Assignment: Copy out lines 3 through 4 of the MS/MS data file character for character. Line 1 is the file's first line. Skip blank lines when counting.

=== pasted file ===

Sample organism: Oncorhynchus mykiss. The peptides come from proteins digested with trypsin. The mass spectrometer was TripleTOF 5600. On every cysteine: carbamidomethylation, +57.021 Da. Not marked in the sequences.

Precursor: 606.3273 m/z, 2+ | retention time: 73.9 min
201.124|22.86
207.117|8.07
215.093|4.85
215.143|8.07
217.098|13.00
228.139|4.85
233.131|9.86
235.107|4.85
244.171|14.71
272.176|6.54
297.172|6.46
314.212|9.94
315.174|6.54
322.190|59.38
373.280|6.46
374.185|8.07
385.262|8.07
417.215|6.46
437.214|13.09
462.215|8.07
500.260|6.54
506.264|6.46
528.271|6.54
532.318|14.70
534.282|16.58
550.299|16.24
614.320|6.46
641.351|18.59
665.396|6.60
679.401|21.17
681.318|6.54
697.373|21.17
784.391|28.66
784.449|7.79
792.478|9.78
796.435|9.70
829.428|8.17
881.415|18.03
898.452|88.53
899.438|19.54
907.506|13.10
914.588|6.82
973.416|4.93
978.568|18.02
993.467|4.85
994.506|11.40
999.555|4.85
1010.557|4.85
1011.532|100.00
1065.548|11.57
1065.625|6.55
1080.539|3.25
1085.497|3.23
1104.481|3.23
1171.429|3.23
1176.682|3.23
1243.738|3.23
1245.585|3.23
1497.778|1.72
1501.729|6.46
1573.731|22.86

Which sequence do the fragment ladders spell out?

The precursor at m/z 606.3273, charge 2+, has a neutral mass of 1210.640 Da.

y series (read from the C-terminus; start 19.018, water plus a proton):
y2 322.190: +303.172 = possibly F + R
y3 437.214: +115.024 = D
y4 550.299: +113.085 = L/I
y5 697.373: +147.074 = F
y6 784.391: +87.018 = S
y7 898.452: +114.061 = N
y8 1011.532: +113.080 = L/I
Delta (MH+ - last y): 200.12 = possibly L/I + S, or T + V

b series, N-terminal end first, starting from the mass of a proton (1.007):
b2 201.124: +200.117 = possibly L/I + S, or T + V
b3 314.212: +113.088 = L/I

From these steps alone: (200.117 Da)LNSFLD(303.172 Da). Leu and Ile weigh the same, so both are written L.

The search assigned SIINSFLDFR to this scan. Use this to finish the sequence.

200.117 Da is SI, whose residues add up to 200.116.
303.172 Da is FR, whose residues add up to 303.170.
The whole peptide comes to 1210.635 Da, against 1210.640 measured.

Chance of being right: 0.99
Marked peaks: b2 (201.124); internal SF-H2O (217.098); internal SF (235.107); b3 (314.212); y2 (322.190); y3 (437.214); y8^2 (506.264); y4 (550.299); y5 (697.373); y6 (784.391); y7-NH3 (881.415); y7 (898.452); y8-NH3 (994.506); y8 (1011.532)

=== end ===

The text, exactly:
201.124|22.86
207.117|8.07